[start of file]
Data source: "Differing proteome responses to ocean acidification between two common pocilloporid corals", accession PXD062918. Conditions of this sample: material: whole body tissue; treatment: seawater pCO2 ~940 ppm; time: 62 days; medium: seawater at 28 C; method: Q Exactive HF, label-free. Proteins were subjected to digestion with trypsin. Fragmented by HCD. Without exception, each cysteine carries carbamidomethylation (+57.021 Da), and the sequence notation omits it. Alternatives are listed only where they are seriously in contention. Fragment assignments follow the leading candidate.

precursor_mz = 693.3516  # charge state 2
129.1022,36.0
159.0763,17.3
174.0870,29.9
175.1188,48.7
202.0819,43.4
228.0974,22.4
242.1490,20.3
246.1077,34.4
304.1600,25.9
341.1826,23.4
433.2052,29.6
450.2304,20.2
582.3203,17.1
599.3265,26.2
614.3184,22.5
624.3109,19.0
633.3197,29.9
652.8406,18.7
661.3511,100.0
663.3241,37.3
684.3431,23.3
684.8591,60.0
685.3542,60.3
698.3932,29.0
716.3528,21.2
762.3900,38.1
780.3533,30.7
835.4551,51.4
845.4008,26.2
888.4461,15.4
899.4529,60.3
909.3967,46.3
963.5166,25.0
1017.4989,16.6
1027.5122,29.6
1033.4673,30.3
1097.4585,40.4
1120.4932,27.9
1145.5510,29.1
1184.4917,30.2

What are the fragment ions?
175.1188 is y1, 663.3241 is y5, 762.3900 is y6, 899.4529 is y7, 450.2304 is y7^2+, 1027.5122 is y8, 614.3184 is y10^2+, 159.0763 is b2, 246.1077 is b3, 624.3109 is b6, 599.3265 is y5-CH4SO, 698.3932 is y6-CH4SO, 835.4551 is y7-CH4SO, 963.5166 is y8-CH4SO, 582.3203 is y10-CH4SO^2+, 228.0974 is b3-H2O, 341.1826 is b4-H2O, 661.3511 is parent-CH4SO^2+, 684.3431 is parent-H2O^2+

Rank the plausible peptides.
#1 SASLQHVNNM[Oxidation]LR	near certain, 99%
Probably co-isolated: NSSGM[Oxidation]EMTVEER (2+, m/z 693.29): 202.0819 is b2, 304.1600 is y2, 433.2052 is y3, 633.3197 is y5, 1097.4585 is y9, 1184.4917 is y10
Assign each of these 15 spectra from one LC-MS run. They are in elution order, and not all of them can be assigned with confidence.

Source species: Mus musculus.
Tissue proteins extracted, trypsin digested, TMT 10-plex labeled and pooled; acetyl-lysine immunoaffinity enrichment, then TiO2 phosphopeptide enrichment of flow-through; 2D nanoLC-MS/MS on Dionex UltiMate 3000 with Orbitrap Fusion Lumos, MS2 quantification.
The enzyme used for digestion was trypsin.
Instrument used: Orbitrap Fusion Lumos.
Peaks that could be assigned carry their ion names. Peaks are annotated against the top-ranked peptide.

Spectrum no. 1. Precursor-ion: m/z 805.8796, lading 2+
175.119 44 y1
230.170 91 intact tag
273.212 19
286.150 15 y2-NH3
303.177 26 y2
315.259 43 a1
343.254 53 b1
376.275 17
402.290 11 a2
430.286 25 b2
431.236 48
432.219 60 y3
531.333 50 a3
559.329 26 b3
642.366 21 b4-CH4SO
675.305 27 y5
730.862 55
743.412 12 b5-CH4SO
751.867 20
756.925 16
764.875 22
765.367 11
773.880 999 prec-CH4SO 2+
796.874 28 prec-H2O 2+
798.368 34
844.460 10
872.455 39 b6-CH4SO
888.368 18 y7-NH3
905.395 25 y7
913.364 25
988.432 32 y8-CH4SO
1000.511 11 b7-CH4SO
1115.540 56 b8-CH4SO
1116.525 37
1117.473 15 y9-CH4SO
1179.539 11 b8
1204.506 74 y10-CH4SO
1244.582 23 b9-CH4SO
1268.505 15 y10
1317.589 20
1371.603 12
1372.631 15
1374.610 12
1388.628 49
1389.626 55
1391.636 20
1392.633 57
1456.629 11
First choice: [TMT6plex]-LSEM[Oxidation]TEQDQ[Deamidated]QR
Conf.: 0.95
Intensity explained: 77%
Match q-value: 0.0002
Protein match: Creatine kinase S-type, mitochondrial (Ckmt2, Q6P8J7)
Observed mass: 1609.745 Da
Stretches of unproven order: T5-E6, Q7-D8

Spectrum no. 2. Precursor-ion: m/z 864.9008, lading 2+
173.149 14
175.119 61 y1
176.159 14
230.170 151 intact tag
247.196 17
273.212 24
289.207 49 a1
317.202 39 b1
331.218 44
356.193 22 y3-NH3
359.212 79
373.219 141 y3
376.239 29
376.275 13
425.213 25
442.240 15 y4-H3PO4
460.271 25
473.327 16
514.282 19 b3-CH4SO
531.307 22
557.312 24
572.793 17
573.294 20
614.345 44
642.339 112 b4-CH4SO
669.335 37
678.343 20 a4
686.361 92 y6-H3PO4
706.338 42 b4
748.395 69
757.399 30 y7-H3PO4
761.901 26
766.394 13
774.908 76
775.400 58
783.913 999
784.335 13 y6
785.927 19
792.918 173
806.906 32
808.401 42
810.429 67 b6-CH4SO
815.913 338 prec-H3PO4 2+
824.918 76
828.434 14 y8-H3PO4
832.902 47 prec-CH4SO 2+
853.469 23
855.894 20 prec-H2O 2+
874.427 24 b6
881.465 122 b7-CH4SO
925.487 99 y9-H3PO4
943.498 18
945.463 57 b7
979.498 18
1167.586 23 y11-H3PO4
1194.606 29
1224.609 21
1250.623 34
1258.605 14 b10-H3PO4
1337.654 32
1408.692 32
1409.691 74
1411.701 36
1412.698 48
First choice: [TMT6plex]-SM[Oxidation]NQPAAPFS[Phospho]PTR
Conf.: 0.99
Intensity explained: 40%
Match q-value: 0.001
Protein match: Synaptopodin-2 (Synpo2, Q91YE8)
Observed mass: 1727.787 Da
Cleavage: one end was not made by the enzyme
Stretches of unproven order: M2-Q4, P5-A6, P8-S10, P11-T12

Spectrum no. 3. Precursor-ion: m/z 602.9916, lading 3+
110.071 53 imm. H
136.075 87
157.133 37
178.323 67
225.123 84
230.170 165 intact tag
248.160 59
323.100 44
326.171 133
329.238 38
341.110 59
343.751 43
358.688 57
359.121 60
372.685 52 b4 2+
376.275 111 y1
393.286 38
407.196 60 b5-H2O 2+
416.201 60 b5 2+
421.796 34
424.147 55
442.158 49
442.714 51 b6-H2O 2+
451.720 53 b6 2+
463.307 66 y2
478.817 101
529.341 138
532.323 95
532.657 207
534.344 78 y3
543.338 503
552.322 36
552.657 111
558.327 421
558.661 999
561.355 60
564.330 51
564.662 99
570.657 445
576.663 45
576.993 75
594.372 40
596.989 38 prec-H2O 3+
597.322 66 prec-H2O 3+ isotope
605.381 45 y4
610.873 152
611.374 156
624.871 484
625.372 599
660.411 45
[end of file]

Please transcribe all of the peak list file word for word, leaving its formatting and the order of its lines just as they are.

Data source: "Differing proteome responses to ocean acidification between two common pocilloporid corals", accession PXD062918. Conditions of this sample: material: whole body tissue; treatment: seawater pCO2 ~940 ppm; time: 62 days; medium: seawater at 28 C; method: Q Exactive HF, label-free. Proteins were subjected to digestion with trypsin. Fragmented by HCD. Without exception, each cysteine carries carbamidomethylation (+57.021 Da), and the sequence notation omits it. Alternatives are listed only where they are seriously in contention. Fragment assignments follow the leading candidate.

precursor_mz = 693.3516  # charge state 2
129.1022,36.0
159.0763,17.3
174.0870,29.9
175.1188,48.7
202.0819,43.4
228.0974,22.4
242.1490,20.3
246.1077,34.4
304.1600,25.9
341.1826,23.4
433.2052,29.6
450.2304,20.2
582.3203,17.1
599.3265,26.2
614.3184,22.5
624.3109,19.0
633.3197,29.9
652.8406,18.7
661.3511,100.0
663.3241,37.3
684.3431,23.3
684.8591,60.0
685.3542,60.3
698.3932,29.0
716.3528,21.2
762.3900,38.1
780.3533,30.7
835.4551,51.4
845.4008,26.2
888.4461,15.4
899.4529,60.3
909.3967,46.3
963.5166,25.0
1017.4989,16.6
1027.5122,29.6
1033.4673,30.3
1097.4585,40.4
1120.4932,27.9
1145.5510,29.1
1184.4917,30.2

What are the fragment ions?
175.1188 is y1, 663.3241 is y5, 762.3900 is y6, 899.4529 is y7, 450.2304 is y7^2+, 1027.5122 is y8, 614.3184 is y10^2+, 159.0763 is b2, 246.1077 is b3, 624.3109 is b6, 599.3265 is y5-CH4SO, 698.3932 is y6-CH4SO, 835.4551 is y7-CH4SO, 963.5166 is y8-CH4SO, 582.3203 is y10-CH4SO^2+, 228.0974 is b3-H2O, 341.1826 is b4-H2O, 661.3511 is parent-CH4SO^2+, 684.3431 is parent-H2O^2+

Rank the plausible peptides.
#1 SASLQHVNNM[Oxidation]LR	near certain, 99%
Probably co-isolated: NSSGM[Oxidation]EMTVEER (2+, m/z 693.29): 202.0819 is b2, 304.1600 is y2, 433.2052 is y3, 633.3197 is y5, 1097.4585 is y9, 1184.4917 is y10
Assign each of these 15 spectra from one LC-MS run. They are in elution order, and not all of them can be assigned with confidence.

Source species: Mus musculus.
Tissue proteins extracted, trypsin digested, TMT 10-plex labeled and pooled; acetyl-lysine immunoaffinity enrichment, then TiO2 phosphopeptide enrichment of flow-through; 2D nanoLC-MS/MS on Dionex UltiMate 3000 with Orbitrap Fusion Lumos, MS2 quantification.
The enzyme used for digestion was trypsin.
Instrument used: Orbitrap Fusion Lumos.
Peaks that could be assigned carry their ion names. Peaks are annotated against the top-ranked peptide.

Spectrum no. 1. Precursor-ion: m/z 805.8796, lading 2+
175.119 44 y1
230.170 91 intact tag
273.212 19
286.150 15 y2-NH3
303.177 26 y2
315.259 43 a1
343.254 53 b1
376.275 17
402.290 11 a2
430.286 25 b2
431.236 48
432.219 60 y3
531.333 50 a3
559.329 26 b3
642.366 21 b4-CH4SO
675.305 27 y5
730.862 55
743.412 12 b5-CH4SO
751.867 20
756.925 16
764.875 22
765.367 11
773.880 999 prec-CH4SO 2+
796.874 28 prec-H2O 2+
798.368 34
844.460 10
872.455 39 b6-CH4SO
888.368 18 y7-NH3
905.395 25 y7
913.364 25
988.432 32 y8-CH4SO
1000.511 11 b7-CH4SO
1115.540 56 b8-CH4SO
1116.525 37
1117.473 15 y9-CH4SO
1179.539 11 b8
1204.506 74 y10-CH4SO
1244.582 23 b9-CH4SO
1268.505 15 y10
1317.589 20
1371.603 12
1372.631 15
1374.610 12
1388.628 49
1389.626 55
1391.636 20
1392.633 57
1456.629 11
First choice: [TMT6plex]-LSEM[Oxidation]TEQDQ[Deamidated]QR
Conf.: 0.95
Intensity explained: 77%
Match q-value: 0.0002
Protein match: Creatine kinase S-type, mitochondrial (Ckmt2, Q6P8J7)
Observed mass: 1609.745 Da
Stretches of unproven order: T5-E6, Q7-D8

Spectrum no. 2. Precursor-ion: m/z 864.9008, lading 2+
173.149 14
175.119 61 y1
176.159 14
230.170 151 intact tag
247.196 17
273.212 24
289.207 49 a1
317.202 39 b1
331.218 44
356.193 22 y3-NH3
359.212 79
373.219 141 y3
376.239 29
376.275 13
425.213 25
442.240 15 y4-H3PO4
460.271 25
473.327 16
514.282 19 b3-CH4SO
531.307 22
557.312 24
572.793 17
573.294 20
614.345 44
642.339 112 b4-CH4SO
669.335 37
678.343 20 a4
686.361 92 y6-H3PO4
706.338 42 b4
748.395 69
757.399 30 y7-H3PO4
761.901 26
766.394 13
774.908 76
775.400 58
783.913 999
784.335 13 y6
785.927 19
792.918 173
806.906 32
808.401 42
810.429 67 b6-CH4SO
815.913 338 prec-H3PO4 2+
824.918 76
828.434 14 y8-H3PO4
832.902 47 prec-CH4SO 2+
853.469 23
855.894 20 prec-H2O 2+
874.427 24 b6
881.465 122 b7-CH4SO
925.487 99 y9-H3PO4
943.498 18
945.463 57 b7
979.498 18
1167.586 23 y11-H3PO4
1194.606 29
1224.609 21
1250.623 34
1258.605 14 b10-H3PO4
1337.654 32
1408.692 32
1409.691 74
1411.701 36
1412.698 48
First choice: [TMT6plex]-SM[Oxidation]NQPAAPFS[Phospho]PTR
Conf.: 0.99
Intensity explained: 40%
Match q-value: 0.001
Protein match: Synaptopodin-2 (Synpo2, Q91YE8)
Observed mass: 1727.787 Da
Cleavage: one end was not made by the enzyme
Stretches of unproven order: M2-Q4, P5-A6, P8-S10, P11-T12

Spectrum no. 3. Precursor-ion: m/z 602.9916, lading 3+
110.071 53 imm. H
136.075 87
157.133 37
178.323 67
225.123 84
230.170 165 intact tag
248.160 59
323.100 44
326.171 133
329.238 38
341.110 59
343.751 43
358.688 57
359.121 60
372.685 52 b4 2+
376.275 111 y1
393.286 38
407.196 60 b5-H2O 2+
416.201 60 b5 2+
421.796 34
424.147 55
442.158 49
442.714 51 b6-H2O 2+
451.720 53 b6 2+
463.307 66 y2
478.817 101
529.341 138
532.323 95
532.657 207
534.344 78 y3
543.338 503
552.322 36
552.657 111
558.327 421
558.661 999
561.355 60
564.330 51
564.662 99
570.657 445
576.663 45
576.993 75
594.372 40
596.989 38 prec-H2O 3+
597.322 66 prec-H2O 3+ isotope
605.381 45 y4
610.873 152
611.374 156
624.871 484
625.372 599
660.411 45